Following a classic credit sequence, if not one of the best you’ll ever see, Lord of War begins delivering on all counts. It’s funny, satirical, dramatic, emotional, and all the while delivering a message to the viewer. Nicolas Cage is perfect here, putting forth his best effort in years (aside from World Trade Center), and a well-rounded cast surrounds him with equal effectiveness.

Whereas other movies toss guns onto the screen seconds before being fired, Lord of War is the story of those weapons weeks or even months before they’re in the hands of people. Cage plays Yuri Orlov, an arms dealer skirting the legal system as he dumps weapons into the hands of anyone who is willing to pay for them. The movie handles his character beautifully, both as the money-hungry businessman to the slick, quick-thinking artist avoiding the law from every angle.

Cage alone could have carried the film, yet Jared Leto is equally impressive as his brother. When not high on cocaine, Leto’s character acts as the voice of reason. His appearance in the finale is handled incredibly well, capping the film with a disturbing and thought-provoking ending.

The exploits of this arms dealer don’t deliver any surprises or shocking twists. Lord of War is a study of one man and his quest to equip the world with weapons. His entanglements are enormously entertaining, and the dry, sometimes dark sense of humor breaks the mood at the appropriate times.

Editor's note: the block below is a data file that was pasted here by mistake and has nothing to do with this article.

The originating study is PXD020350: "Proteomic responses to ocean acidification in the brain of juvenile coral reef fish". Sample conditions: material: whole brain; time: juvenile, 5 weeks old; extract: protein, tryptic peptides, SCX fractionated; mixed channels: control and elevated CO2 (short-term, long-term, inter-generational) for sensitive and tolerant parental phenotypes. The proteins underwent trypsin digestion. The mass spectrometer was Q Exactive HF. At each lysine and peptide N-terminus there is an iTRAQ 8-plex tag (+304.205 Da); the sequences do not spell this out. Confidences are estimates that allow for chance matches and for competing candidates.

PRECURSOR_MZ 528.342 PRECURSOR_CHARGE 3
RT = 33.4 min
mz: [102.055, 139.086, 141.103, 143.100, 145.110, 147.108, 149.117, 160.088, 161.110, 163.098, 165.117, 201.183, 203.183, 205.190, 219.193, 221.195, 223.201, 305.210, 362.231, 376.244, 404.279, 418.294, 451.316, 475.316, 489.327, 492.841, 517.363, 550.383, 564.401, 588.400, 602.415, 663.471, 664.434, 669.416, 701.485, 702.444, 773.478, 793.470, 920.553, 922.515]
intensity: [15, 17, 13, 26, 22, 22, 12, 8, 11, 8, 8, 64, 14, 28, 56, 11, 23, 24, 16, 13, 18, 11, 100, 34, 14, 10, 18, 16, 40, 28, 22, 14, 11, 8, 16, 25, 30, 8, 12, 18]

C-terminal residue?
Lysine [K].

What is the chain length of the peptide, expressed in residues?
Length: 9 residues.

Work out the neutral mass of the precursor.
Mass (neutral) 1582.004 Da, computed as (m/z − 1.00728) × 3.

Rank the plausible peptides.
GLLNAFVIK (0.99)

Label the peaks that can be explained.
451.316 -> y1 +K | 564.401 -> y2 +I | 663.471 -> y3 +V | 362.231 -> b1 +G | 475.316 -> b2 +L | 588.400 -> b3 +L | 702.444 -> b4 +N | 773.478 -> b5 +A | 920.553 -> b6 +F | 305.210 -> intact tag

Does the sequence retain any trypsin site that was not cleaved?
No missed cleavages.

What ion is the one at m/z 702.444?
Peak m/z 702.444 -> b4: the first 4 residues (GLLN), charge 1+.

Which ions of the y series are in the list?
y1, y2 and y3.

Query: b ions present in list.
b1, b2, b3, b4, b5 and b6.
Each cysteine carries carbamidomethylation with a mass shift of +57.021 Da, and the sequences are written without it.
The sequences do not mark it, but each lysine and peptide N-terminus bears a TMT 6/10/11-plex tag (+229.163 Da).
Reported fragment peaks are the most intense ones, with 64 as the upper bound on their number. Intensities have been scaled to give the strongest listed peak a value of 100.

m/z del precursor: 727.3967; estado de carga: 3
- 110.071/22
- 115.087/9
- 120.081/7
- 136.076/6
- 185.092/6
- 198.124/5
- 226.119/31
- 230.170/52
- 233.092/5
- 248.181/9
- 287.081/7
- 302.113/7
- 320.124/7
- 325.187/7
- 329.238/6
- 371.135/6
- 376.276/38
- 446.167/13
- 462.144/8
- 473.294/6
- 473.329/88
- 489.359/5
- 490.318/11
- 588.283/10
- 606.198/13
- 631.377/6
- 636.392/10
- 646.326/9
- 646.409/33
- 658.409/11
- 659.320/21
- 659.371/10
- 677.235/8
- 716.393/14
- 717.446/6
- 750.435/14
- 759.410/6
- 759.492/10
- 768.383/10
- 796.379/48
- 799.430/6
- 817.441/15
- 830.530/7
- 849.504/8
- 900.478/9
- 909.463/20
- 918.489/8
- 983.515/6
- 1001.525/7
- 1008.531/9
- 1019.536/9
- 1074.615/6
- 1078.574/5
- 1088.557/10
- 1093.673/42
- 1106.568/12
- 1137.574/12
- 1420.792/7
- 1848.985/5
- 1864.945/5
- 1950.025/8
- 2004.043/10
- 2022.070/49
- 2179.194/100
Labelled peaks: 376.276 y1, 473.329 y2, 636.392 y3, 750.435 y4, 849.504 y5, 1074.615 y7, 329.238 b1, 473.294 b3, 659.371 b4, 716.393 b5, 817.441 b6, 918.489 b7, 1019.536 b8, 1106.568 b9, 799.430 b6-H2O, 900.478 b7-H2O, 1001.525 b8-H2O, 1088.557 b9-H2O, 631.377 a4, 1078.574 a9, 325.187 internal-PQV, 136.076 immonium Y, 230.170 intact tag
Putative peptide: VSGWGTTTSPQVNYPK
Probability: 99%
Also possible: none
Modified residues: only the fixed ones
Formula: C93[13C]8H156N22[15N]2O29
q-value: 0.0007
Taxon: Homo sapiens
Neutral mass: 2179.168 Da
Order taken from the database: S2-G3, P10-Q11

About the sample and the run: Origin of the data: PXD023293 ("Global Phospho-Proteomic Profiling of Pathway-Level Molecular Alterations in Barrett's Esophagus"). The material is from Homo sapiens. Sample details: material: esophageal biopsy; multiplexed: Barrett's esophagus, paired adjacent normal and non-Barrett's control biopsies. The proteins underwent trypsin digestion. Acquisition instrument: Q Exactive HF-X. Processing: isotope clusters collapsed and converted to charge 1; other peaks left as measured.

Lord of War doesn’t glorify guns and it doesn’t damn them, either. It exposes audiences to this side of the trade of guns, and lets them make their own choices about what is happening with them after the sale. Loosely based on actual events, the film delivers in its goal to make people aware of the situation while also providing entertainment value thanks to Cage’s performances. Lord of War is gripping, funny, and important. [xrr rating=4/5 label=Movie]


Stunning contrast lead the film’s debut on Blu-ray. Black levels are rich, and the colors are bold. The fine grain on the print adds to the feel. It doesn’t mar details even at a distance and close-ups look incredible. Some light edge enhancement (which pops up at random times) does hinder the look, however. [xrr rating=4/5 label=Video]

Compressed DTS-ES leads the audio charge, though the movie only delivers a few scenes where it’s needed. Explosions are generous with their bass, and a scene with a jet encounter is a standout. Heavy gunfire handles echo and ricocheting perfectly, and their fire has a crispness to it over the SD-DVD. Subtle use of the available channels includes waves crashing on a beach. [xrr rating=4/5 label=Audio]

LionsGate didn’t bring over any extras from the DVD version. Instead, all viewers are given is a generic Blu-ray trailer and menus that are made for four-year-olds in which a narrator explains how to use everything. [xrr rating=0/5 label=Extras]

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